The Czech national football squad arrived in Portugal on Thursday afternoon to begin their final training sessions ahead of their opening match in the Euro 2000 championship. This coming Tuesday, the Czech Republic faces Latvia, who have never before made it to the European Championship, and are not expected to pose much of a challenge for the Czech team.
Czech police are investigating two more football officials who have been implicated in a bribery scandal that erupted last month. Prosecutor Pavel Pukovec told Czech Radio that football referee Petr Rehor is suspected of having agreed to accept a bribe to favour Synot in its match against Zlin in the top Czech football division. Meanwhile an official of Synot, Igor Stefanko, is being prosecuted for offering a bribe of 200,000 crowns (about $8,000) to the Slovak referee Eduard Cichy to influence a March 13 match at which Synot faced Teplice. So far, seven people, five of them referees, have been accused in the scandal. If tried and convicted, they face up to two years in prison.
For the first time ever, Czechs will be sending their own elected representatives to the European Parliament. Czechs were the first of the 10 new EU member states to vote in the elections with polling stations opening at 2 pm on Friday throughout the Czech Republic and closing at 10 in the evening. The voting is to continue on Saturday, with the polling stations opening at 8 in the morning and closing at 2 in the afternoon. The final surveys released before voting got underway on Friday suggested that about 30-40 percent of the 8 million-plus Czechs who are eligible to vote were likely to do so. Over 730 people are in the running for the 24 seats allotted to the Czech Republic in the European Parliament, representing 31 different political parties and groupings.
The police have brought criminal charges against Jan Karas, the doctor who on Monday drove his car into a two-year-old girl and her mother. The accident occurred on the grounds of Prague's Vinohrady teaching hospital, where Dr. Karas held a high position. A deputy state prosecutor said that Dr. Karas had been charged with drunk driving and causing grievous bodily harm. The two-year-old girl, who suffered serious head injuries and damage to her internal organs, is being kept in hospital under anaesthesia, is due to undergo additional surgery next week.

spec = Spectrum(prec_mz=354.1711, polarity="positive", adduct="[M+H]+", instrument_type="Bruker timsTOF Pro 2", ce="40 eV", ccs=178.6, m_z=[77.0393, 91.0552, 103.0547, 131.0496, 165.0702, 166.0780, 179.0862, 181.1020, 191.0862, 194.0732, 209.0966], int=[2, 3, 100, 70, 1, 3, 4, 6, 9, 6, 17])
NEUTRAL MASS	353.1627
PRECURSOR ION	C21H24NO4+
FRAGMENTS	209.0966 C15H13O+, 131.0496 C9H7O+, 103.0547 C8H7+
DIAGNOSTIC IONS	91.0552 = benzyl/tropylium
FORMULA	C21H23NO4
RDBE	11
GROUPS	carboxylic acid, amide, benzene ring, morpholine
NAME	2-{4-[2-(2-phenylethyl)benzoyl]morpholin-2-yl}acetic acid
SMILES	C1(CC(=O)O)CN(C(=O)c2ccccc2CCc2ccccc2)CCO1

A tornado hit the Moravian district of Olomouc on Wednesday afternoon, killing one man and causing damage worth tens of millions of crowns. The man was killed when a tree fell on his car. The tornado tore away roofs and knocked down dozens of trees. Also many houses were flooded after intensive rain in the region. Meteorologists say that several tornadoes occur every year in the Czech Republic.
Another suspected case of BSE or mad cow disease has been reported on a farm near the east Bohemian town of Trutnov. The four-year old cow first showed symptoms of BSE in May. Further tests have yet to confirm whether the animal really suffered from mad cow disease. So far, eleven cases of BSE have been confirmed in the Czech Republic, the first one in 2001.
The Czech Republic has reopened its embassy to North Korea. The mission is headed by charge d'affairs Miroslav Podhajsky. On Wednesday, the embassy started distributing humanitarian aid that the Czech Republic had sent following the tragic railway accident in North Korea earlier this year that killed 170 people. North Korean authorities first expressed interest in the reopening of the Czech embassy last year. The Czechoslovak embassy to Pyongyang was closed in the early 1990s.
The State Authority for Nuclear Safety has said it will complain about the European Commission's steps in checking Sunday's defect at the Temelin nuclear power plant. Experts from the Commission arrived unexpectedly at Temelin on Wednesday to inspect the scene of the accident in which 3,000 litres of radioactive water leaked out of the primary circuit of the power plant's second unit. The head of the State Authority for Nuclear Safety, Dana Drabova, said the European Commission had never dealt with such an "unimportant" defect, adding that in her opinion the inspectors had come for political reasons. After their visit to Temelin, the EC experts said they had no reason to doubt the State Authority's statement that the accident was unimportant.